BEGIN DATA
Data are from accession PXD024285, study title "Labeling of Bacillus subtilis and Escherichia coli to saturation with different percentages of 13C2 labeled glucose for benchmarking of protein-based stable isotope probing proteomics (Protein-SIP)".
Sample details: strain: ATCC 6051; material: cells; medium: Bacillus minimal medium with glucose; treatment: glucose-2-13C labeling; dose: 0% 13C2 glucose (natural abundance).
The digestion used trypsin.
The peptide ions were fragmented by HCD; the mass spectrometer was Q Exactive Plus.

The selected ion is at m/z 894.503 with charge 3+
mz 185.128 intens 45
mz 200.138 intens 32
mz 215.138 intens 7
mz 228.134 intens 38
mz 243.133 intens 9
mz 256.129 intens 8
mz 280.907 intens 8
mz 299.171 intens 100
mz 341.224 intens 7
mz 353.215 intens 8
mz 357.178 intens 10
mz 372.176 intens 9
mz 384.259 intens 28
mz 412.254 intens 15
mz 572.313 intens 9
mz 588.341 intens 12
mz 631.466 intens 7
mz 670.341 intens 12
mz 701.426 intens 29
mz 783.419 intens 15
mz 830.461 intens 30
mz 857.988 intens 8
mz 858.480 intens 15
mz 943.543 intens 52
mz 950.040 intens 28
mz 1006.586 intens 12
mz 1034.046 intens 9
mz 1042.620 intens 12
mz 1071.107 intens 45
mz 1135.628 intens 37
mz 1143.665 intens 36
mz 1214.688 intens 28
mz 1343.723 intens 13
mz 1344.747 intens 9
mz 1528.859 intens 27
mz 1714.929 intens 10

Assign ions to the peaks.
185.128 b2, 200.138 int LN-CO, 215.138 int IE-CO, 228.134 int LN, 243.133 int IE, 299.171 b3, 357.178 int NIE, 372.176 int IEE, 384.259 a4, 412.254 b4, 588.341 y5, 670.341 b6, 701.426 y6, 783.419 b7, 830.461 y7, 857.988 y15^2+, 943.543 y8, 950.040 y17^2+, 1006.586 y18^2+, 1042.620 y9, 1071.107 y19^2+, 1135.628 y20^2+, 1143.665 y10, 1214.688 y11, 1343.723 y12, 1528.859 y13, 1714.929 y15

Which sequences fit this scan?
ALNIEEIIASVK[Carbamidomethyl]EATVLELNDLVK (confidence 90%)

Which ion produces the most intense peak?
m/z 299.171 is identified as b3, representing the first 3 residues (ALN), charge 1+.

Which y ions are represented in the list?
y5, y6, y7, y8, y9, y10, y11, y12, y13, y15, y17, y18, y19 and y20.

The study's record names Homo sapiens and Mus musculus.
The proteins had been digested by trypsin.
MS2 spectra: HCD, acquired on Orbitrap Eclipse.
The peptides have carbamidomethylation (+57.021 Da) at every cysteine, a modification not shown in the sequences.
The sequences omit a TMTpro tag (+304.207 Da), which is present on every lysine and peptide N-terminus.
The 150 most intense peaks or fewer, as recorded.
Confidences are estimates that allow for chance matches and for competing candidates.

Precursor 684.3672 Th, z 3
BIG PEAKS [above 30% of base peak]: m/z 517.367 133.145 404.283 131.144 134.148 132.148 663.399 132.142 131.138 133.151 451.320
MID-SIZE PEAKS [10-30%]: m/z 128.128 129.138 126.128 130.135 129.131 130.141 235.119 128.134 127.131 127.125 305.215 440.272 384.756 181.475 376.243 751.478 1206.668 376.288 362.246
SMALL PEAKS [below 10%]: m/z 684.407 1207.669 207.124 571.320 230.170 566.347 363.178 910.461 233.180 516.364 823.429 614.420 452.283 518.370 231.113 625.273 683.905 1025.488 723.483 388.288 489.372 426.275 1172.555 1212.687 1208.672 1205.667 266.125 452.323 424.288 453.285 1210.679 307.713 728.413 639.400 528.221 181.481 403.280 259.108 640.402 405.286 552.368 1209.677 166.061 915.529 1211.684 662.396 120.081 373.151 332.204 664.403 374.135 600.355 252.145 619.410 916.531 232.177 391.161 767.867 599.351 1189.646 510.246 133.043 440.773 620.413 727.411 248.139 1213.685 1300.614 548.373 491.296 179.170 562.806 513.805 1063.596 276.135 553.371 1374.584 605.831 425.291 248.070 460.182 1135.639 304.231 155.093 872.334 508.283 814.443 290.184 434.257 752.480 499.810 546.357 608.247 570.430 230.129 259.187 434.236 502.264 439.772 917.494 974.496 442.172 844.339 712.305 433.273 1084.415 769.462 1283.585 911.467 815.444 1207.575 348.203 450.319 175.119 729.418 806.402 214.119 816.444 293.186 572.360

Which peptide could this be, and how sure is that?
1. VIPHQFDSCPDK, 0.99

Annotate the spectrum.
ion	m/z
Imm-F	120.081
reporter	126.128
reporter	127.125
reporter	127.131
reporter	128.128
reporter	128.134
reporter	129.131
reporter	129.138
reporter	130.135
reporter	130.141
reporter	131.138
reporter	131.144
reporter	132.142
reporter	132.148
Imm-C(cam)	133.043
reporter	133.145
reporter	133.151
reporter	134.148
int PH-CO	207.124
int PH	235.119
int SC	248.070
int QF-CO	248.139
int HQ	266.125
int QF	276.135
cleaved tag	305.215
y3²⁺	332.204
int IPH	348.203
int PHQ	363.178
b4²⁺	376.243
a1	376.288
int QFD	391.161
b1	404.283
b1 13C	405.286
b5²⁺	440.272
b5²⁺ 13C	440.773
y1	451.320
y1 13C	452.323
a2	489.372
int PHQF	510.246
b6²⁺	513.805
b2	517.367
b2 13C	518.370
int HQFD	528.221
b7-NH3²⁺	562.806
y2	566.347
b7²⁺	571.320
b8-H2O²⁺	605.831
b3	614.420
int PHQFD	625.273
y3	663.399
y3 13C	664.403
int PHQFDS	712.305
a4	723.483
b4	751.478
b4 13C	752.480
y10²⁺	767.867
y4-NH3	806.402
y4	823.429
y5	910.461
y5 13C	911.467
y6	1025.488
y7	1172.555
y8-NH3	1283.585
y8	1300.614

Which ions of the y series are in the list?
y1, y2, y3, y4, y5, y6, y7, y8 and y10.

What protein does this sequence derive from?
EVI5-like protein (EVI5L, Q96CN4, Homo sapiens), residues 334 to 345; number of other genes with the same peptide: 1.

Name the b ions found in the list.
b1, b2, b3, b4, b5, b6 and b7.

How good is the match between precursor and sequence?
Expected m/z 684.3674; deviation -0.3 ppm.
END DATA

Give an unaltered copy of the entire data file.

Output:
Data are from accession PXD024285, study title "Labeling of Bacillus subtilis and Escherichia coli to saturation with different percentages of 13C2 labeled glucose for benchmarking of protein-based stable isotope probing proteomics (Protein-SIP)".
Sample details: strain: ATCC 6051; material: cells; medium: Bacillus minimal medium with glucose; treatment: glucose-2-13C labeling; dose: 0% 13C2 glucose (natural abundance).
The digestion used trypsin.
The peptide ions were fragmented by HCD; the mass spectrometer was Q Exactive Plus.

The selected ion is at m/z 894.503 with charge 3+
mz 185.128 intens 45
mz 200.138 intens 32
mz 215.138 intens 7
mz 228.134 intens 38
mz 243.133 intens 9
mz 256.129 intens 8
mz 280.907 intens 8
mz 299.171 intens 100
mz 341.224 intens 7
mz 353.215 intens 8
mz 357.178 intens 10
mz 372.176 intens 9
mz 384.259 intens 28
mz 412.254 intens 15
mz 572.313 intens 9
mz 588.341 intens 12
mz 631.466 intens 7
mz 670.341 intens 12
mz 701.426 intens 29
mz 783.419 intens 15
mz 830.461 intens 30
mz 857.988 intens 8
mz 858.480 intens 15
mz 943.543 intens 52
mz 950.040 intens 28
mz 1006.586 intens 12
mz 1034.046 intens 9
mz 1042.620 intens 12
mz 1071.107 intens 45
mz 1135.628 intens 37
mz 1143.665 intens 36
mz 1214.688 intens 28
mz 1343.723 intens 13
mz 1344.747 intens 9
mz 1528.859 intens 27
mz 1714.929 intens 10

Assign ions to the peaks.
185.128 b2, 200.138 int LN-CO, 215.138 int IE-CO, 228.134 int LN, 243.133 int IE, 299.171 b3, 357.178 int NIE, 372.176 int IEE, 384.259 a4, 412.254 b4, 588.341 y5, 670.341 b6, 701.426 y6, 783.419 b7, 830.461 y7, 857.988 y15^2+, 943.543 y8, 950.040 y17^2+, 1006.586 y18^2+, 1042.620 y9, 1071.107 y19^2+, 1135.628 y20^2+, 1143.665 y10, 1214.688 y11, 1343.723 y12, 1528.859 y13, 1714.929 y15

Which sequences fit this scan?
ALNIEEIIASVK[Carbamidomethyl]EATVLELNDLVK (confidence 90%)

Which ion produces the most intense peak?
m/z 299.171 is identified as b3, representing the first 3 residues (ALN), charge 1+.

Which y ions are represented in the list?
y5, y6, y7, y8, y9, y10, y11, y12, y13, y15, y17, y18, y19 and y20.

The study's record names Homo sapiens and Mus musculus.
The proteins had been digested by trypsin.
MS2 spectra: HCD, acquired on Orbitrap Eclipse.
The peptides have carbamidomethylation (+57.021 Da) at every cysteine, a modification not shown in the sequences.
The sequences omit a TMTpro tag (+304.207 Da), which is present on every lysine and peptide N-terminus.
The 150 most intense peaks or fewer, as recorded.
Confidences are estimates that allow for chance matches and for competing candidates.

Precursor 684.3672 Th, z 3
BIG PEAKS [above 30% of base peak]: m/z 517.367 133.145 404.283 131.144 134.148 132.148 663.399 132.142 131.138 133.151 451.320
MID-SIZE PEAKS [10-30%]: m/z 128.128 129.138 126.128 130.135 129.131 130.141 235.119 128.134 127.131 127.125 305.215 440.272 384.756 181.475 376.243 751.478 1206.668 376.288 362.246
SMALL PEAKS [below 10%]: m/z 684.407 1207.669 207.124 571.320 230.170 566.347 363.178 910.461 233.180 516.364 823.429 614.420 452.283 518.370 231.113 625.273 683.905 1025.488 723.483 388.288 489.372 426.275 1172.555 1212.687 1208.672 1205.667 266.125 452.323 424.288 453.285 1210.679 307.713 728.413 639.400 528.221 181.481 403.280 259.108 640.402 405.286 552.368 1209.677 166.061 915.529 1211.684 662.396 120.081 373.151 332.204 664.403 374.135 600.355 252.145 619.410 916.531 232.177 391.161 767.867 599.351 1189.646 510.246 133.043 440.773 620.413 727.411 248.139 1213.685 1300.614 548.373 491.296 179.170 562.806 513.805 1063.596 276.135 553.371 1374.584 605.831 425.291 248.070 460.182 1135.639 304.231 155.093 872.334 508.283 814.443 290.184 434.257 752.480 499.810 546.357 608.247 570.430 230.129 259.187 434.236 502.264 439.772 917.494 974.496 442.172 844.339 712.305 433.273 1084.415 769.462 1283.585 911.467 815.444 1207.575 348.203 450.319 175.119 729.418 806.402 214.119 816.444 293.186 572.360

Which peptide could this be, and how sure is that?
1. VIPHQFDSCPDK, 0.99

Annotate the spectrum.
ion	m/z
Imm-F	120.081
reporter	126.128
reporter	127.125
reporter	127.131
reporter	128.128
reporter	128.134
reporter	129.131
reporter	129.138
reporter	130.135
reporter	130.141
reporter	131.138
reporter	131.144
reporter	132.142
reporter	132.148
Imm-C(cam)	133.043
reporter	133.145
reporter	133.151
reporter	134.148
int PH-CO	207.124
int PH	235.119
int SC	248.070
int QF-CO	248.139
int HQ	266.125
int QF	276.135
cleaved tag	305.215
y3²⁺	332.204
int IPH	348.203
int PHQ	363.178
b4²⁺	376.243
a1	376.288
int QFD	391.161
b1	404.283
b1 13C	405.286
b5²⁺	440.272
b5²⁺ 13C	440.773
y1	451.320
y1 13C	452.323
a2	489.372
int PHQF	510.246
b6²⁺	513.805
b2	517.367
b2 13C	518.370
int HQFD	528.221
b7-NH3²⁺	562.806
y2	566.347
b7²⁺	571.320
b8-H2O²⁺	605.831
b3	614.420
int PHQFD	625.273
y3	663.399
y3 13C	664.403
int PHQFDS	712.305
a4	723.483
b4	751.478
b4 13C	752.480
y10²⁺	767.867
y4-NH3	806.402
y4	823.429
y5	910.461
y5 13C	911.467
y6	1025.488
y7	1172.555
y8-NH3	1283.585
y8	1300.614

Which ions of the y series are in the list?
y1, y2, y3, y4, y5, y6, y7, y8 and y10.

What protein does this sequence derive from?
EVI5-like protein (EVI5L, Q96CN4, Homo sapiens), residues 334 to 345; number of other genes with the same peptide: 1.

Name the b ions found in the list.
b1, b2, b3, b4, b5, b6 and b7.

How good is the match between precursor and sequence?
Expected m/z 684.3674; deviation -0.3 ppm.